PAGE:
Unlimited potential for VIBES school

VIBES charter school hits the home stretch as it prepares for its first students
Jessica Corona, 22, paints a wall of VIBES Public Charter School Saturday morning at Kids Unlimited in Medford. In a matter of days, six erstwhile fitness, computer and technology rooms and administrative offices will serve as classrooms for first- through third-graders.Julia Moore

Jessica Corona returned to her old stomping grounds Saturday at Kids Unlimited on Riverside Avenue, paint gear in hand.

The 22-year-old South Medford High School graduate was a participant at Kids Unlimited and later coached in some of its youth programs. But she came back in a different capacity this time — part of a volunteer paint crew from Northwest Community Credit Union helping to transform an office cluster into Medford's newest charter school — VIBES.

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For information about VIBES Public Charter School, see the website at http://kuoregon.org/v-i-b-e-s-public-charter-school/

"There are so many memories," Corona said. "I grew up in the program here, so coming back and giving back to the community always makes me feel good."

It was more than the usual corporate volunteer outing for Corona.

"If it wasn't for Kids Unlimited, I wouldn't be working at Northwest," Corona said. "When I was younger, this was the place to be. It got me off the streets and onto a good track. I know where we started from at the old building on Main Street. It gets me excited to see where the place is going, and we've got a new chapter — the charter school."

In a matter of days, six erstwhile fitness, computer and technology rooms and administrative offices will serve as classrooms for first- through third-graders. It's a natural progression for Tom Cole, executive director at Kids Unlimited, which has long provided after-school opportunities in and around downtown Medford.

With the school year looming, a dozen green-shirted volunteers from NCCU rolled buckets of paint onto the classroom walls adjacent to the Kids Unlimited gym where candidate Barack Obama appeared in 2008 en route to winning the White House.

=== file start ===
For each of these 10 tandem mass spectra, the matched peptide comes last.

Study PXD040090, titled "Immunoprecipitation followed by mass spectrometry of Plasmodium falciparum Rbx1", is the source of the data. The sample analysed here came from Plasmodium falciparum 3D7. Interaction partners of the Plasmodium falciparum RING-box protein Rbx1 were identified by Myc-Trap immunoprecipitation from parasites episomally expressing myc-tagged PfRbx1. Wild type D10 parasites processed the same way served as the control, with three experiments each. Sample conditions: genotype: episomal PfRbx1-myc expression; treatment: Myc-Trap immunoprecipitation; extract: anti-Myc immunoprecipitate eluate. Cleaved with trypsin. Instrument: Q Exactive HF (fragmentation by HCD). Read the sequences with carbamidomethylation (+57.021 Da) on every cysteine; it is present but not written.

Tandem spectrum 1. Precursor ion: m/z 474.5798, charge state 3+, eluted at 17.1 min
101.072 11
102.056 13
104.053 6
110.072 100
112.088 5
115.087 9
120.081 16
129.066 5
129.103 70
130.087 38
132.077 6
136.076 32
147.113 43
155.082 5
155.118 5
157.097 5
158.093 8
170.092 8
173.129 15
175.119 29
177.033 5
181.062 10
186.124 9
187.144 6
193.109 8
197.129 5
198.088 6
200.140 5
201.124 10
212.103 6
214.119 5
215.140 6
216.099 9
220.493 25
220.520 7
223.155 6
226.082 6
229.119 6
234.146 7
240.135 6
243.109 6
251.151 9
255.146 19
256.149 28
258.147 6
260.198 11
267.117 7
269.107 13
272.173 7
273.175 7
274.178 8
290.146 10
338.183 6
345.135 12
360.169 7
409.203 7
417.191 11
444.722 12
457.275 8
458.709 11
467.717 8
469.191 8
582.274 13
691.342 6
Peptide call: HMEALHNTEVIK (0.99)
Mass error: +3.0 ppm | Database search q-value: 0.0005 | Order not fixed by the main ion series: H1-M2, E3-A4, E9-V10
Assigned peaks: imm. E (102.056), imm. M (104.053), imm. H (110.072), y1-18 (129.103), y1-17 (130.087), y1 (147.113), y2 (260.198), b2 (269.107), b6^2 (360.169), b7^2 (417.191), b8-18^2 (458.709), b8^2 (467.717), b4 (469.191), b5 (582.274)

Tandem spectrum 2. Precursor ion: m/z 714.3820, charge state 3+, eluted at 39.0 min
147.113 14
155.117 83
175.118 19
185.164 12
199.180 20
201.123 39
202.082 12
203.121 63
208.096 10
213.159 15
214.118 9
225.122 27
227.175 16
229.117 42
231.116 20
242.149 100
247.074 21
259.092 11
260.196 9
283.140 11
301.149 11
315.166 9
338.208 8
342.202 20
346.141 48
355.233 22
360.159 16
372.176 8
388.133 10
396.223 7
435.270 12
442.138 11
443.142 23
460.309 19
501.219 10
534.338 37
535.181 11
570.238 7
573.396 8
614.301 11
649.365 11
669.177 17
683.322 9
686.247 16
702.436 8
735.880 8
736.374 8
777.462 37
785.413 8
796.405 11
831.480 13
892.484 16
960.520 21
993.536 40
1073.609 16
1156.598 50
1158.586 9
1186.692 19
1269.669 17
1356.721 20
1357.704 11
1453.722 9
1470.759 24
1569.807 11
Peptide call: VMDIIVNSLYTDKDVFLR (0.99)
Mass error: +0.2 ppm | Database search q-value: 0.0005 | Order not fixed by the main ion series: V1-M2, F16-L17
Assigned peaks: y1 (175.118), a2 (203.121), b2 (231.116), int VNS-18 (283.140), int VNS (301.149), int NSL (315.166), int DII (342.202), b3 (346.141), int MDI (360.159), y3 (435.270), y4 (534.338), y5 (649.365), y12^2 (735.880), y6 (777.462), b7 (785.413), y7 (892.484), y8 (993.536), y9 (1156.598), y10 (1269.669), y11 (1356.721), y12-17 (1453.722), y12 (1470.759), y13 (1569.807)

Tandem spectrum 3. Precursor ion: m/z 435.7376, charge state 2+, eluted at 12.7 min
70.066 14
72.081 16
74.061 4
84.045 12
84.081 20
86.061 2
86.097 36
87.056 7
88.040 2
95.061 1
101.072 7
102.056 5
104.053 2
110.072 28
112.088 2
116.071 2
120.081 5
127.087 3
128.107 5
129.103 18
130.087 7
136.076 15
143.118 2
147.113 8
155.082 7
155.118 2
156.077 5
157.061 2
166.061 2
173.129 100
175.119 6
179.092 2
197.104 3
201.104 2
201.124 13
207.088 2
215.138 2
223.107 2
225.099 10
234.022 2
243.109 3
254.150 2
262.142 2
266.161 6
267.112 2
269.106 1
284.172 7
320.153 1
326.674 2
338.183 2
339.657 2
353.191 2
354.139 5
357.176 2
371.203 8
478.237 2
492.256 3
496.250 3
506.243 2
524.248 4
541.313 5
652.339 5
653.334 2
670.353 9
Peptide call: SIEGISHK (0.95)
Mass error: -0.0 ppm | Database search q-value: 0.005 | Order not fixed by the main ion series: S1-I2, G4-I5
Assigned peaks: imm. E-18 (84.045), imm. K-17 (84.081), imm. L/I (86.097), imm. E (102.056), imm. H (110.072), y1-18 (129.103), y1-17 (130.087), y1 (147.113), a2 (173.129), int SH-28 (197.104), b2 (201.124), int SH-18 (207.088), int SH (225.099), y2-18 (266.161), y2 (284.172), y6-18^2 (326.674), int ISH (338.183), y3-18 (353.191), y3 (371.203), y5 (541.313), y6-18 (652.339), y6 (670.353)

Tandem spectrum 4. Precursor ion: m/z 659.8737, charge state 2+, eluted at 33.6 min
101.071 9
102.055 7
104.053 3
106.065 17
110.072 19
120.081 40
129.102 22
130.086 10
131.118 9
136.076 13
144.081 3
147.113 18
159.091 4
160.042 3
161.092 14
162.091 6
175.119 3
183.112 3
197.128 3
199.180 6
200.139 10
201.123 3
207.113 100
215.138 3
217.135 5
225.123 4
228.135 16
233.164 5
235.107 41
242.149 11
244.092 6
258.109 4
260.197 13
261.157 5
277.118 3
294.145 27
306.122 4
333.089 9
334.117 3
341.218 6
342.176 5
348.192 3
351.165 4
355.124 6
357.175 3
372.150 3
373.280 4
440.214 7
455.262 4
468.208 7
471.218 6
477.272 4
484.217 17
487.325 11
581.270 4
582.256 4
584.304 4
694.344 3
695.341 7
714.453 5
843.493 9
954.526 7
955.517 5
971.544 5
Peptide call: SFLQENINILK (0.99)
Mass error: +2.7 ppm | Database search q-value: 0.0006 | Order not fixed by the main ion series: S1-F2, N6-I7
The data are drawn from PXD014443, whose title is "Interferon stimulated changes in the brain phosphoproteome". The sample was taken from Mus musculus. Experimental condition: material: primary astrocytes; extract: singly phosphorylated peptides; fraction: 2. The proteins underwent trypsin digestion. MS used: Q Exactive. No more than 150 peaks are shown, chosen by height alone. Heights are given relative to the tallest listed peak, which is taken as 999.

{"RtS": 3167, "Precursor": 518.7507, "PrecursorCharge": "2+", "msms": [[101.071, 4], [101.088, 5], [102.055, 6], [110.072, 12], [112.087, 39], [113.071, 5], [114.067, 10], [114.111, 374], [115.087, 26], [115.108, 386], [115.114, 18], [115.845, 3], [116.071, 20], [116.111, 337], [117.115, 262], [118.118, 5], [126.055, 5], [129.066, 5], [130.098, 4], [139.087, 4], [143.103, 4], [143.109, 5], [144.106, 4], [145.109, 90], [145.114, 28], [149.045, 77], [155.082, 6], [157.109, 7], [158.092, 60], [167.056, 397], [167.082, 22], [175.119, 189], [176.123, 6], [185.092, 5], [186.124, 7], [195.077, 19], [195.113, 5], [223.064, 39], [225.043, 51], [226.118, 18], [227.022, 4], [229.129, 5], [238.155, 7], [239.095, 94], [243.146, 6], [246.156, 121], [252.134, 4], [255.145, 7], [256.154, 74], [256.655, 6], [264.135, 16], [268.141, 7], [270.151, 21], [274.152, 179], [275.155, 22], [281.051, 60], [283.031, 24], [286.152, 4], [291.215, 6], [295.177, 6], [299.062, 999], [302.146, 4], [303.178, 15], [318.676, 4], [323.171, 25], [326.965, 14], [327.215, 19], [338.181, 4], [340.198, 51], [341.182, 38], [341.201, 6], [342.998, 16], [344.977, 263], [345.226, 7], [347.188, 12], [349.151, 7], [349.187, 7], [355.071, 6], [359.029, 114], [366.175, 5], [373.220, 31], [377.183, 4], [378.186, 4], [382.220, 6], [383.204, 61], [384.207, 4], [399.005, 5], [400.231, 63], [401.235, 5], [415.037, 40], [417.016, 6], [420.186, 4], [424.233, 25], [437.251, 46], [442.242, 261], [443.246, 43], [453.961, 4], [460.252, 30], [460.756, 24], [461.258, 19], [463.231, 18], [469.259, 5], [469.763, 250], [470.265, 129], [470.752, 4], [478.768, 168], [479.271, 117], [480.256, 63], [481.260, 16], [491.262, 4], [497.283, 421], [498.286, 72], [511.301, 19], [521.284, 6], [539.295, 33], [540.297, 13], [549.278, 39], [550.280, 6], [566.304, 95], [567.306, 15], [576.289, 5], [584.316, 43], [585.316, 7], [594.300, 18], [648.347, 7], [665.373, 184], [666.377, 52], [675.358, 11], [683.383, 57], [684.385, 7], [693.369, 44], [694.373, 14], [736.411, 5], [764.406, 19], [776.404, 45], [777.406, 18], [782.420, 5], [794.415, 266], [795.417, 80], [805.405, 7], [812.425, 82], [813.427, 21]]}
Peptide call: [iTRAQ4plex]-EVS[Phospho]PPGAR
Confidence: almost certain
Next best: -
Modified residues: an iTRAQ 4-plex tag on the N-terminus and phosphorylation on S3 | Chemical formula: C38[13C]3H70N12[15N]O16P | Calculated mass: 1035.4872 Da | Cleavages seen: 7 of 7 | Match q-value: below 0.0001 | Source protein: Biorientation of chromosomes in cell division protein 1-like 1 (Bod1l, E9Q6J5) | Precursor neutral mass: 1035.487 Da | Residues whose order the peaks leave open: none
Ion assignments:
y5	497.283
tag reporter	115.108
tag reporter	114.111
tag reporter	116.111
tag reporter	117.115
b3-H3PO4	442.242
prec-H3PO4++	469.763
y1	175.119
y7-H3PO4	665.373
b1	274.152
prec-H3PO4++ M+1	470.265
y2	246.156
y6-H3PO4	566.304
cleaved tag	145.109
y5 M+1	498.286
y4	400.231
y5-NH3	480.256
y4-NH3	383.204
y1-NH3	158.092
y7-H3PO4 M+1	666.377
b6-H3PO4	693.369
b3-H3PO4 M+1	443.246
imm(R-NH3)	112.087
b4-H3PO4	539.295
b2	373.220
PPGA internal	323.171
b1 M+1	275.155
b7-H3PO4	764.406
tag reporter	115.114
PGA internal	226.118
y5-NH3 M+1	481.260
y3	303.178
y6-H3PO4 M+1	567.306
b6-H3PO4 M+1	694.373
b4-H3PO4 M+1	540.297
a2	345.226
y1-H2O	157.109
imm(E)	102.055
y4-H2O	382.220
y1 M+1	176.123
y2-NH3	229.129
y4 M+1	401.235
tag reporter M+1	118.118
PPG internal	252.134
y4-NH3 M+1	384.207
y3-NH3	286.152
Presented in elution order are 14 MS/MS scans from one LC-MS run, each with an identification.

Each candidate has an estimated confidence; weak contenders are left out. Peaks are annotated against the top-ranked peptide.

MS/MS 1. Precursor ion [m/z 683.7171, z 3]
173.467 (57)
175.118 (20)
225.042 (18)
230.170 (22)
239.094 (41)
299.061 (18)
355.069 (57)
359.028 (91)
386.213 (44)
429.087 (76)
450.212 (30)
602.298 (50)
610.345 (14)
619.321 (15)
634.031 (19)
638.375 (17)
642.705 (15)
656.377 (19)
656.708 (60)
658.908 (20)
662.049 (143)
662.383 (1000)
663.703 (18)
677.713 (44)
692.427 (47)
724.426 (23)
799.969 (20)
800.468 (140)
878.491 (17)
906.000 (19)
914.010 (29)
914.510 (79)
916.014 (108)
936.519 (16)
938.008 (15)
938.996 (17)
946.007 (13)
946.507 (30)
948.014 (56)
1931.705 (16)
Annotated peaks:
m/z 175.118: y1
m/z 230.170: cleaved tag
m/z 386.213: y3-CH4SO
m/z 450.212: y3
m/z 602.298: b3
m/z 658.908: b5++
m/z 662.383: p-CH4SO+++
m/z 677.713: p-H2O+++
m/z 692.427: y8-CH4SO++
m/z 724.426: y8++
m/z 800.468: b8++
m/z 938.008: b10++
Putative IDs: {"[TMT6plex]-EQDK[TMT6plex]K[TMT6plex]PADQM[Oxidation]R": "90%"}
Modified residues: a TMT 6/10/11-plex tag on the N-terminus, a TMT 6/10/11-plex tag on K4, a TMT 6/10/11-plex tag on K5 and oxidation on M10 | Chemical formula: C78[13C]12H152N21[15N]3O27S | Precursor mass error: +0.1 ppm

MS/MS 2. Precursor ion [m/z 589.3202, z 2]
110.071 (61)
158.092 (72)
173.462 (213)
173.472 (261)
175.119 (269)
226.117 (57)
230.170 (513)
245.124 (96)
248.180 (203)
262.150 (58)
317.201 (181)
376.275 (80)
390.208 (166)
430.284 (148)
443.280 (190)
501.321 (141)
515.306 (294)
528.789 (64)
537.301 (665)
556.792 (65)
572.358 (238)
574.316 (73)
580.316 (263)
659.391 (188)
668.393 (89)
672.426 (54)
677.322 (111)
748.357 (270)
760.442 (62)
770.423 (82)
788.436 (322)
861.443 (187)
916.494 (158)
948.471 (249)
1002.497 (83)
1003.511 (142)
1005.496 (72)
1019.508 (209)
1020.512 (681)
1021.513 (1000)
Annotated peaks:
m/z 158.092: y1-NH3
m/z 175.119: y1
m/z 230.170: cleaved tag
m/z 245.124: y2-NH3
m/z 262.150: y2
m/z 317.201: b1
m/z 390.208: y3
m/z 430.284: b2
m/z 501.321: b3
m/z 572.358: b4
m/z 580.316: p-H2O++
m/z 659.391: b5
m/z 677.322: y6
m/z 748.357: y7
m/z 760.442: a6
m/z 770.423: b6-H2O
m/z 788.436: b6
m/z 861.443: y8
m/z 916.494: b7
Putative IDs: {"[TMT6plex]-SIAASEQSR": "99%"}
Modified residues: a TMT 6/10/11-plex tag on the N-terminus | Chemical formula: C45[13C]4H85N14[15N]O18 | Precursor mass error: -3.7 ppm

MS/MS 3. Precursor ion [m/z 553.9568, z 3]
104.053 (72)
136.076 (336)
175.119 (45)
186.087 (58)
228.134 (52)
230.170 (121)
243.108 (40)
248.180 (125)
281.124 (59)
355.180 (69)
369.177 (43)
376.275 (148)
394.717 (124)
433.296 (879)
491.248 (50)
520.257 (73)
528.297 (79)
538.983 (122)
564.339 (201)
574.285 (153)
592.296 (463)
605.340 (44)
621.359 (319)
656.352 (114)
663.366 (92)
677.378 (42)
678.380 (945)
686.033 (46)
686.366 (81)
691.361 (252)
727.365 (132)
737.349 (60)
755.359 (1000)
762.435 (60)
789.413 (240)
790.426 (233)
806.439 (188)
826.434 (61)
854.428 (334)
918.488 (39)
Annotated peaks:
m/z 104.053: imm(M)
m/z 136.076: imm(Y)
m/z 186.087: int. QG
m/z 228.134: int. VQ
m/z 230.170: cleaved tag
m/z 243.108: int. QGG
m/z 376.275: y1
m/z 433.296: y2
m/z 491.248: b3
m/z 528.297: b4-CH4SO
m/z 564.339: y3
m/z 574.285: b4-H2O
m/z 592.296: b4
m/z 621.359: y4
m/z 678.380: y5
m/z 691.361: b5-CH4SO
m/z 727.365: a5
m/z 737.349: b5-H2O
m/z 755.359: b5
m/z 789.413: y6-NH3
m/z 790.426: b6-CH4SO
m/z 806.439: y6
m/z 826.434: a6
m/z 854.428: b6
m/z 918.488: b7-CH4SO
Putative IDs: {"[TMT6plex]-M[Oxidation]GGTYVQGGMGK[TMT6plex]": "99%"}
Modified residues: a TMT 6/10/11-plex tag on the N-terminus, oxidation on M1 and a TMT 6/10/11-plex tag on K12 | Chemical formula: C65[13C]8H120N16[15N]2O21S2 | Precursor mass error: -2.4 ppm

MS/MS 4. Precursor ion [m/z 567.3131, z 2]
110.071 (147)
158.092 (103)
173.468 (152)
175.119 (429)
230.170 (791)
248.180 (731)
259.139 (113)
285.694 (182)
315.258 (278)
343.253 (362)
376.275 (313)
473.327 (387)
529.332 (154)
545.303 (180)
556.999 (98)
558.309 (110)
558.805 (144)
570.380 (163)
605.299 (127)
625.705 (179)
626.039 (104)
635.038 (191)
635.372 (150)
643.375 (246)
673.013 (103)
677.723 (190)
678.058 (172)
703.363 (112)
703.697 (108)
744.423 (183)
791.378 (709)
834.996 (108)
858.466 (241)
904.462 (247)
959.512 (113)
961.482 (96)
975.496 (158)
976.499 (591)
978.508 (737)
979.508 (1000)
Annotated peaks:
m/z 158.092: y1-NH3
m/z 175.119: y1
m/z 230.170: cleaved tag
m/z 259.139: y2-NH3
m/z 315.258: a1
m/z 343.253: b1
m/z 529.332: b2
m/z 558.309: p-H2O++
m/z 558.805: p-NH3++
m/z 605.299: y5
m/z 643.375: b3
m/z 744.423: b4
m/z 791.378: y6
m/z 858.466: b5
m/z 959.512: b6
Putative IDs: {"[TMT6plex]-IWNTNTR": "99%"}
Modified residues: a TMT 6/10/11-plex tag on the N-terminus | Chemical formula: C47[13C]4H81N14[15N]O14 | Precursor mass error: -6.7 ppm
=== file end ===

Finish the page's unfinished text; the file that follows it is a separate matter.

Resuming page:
The credit union has a long history with Kids Unlimited going back to when present regional manager Jan Griffin was on the organization's board, and when it remodeled the kitchen on the west end of the building.

"We have a pretty good history here," said Kelli Cox, the Medford branch manager. "It was really interesting today, not having been in this part of the facility, to see what they've done, and exciting to see the adventure they're beginning."

Prior to June, students were enrolled from Medford, including Howard, Jackson, Oak Grove, Roosevelt, Hoover and Griffin Creek schools. Since then, they've come from as far as White City and Talent.

The attraction, Cole said, is smaller class sizes and a learning day that runs from 7:30 a.m. to 5:30 p.m. — contrasted with 2:15 dismissal times at public schools and early release on Wednesdays. The school's two curriculums — "Success for All" and "Singapore Math" — were picked based on their results elsewhere.

"We were looking at why certain schools were outperforming other schools, especially those that had come from areas with glaring achievement gaps," Cole said.

Instead of students being held to a single standard, "Success for All" provides tracks of varying ability, providing intensive help for struggling readers. Singapore students regularly perform in the top three globally, Cole said. New Jersey students using the curriculum routinely advanced more quickly.

Academic achievement numbers across the state, as well as Jackson County, have suffered in recent years, giving rise to more efforts such VIBES.

"We know there are certain populations of kids who are struggling and have larger achievement gaps than others," Cole said. "We purposely went into this wanting to be advocates for those students because we believe their achievement possibilities can be so much greater. The truth is, from what we're finding from the feedback that we're getting, there are a lot of parents across the economic spectrum who want more for their kids."

VIBES will get a week's head start on other district schools, meaning the volunteer efforts came in handy.

"We're coming down to the wire," Cole said. "We finally have walls, and all the electrical is in place. They transformed the primer walls into classrooms today, and all the bright-colored classrooms will be ready to go. The floor will be laid this week, and glass will go into the observation-room windows. This will all be transformed into a school in the next seven days — that's crazy."

Reach reporter Greg Stiles at 541-776-4463 or business@mailtribune.com. Follow him on Twitter @GregMTBusiness.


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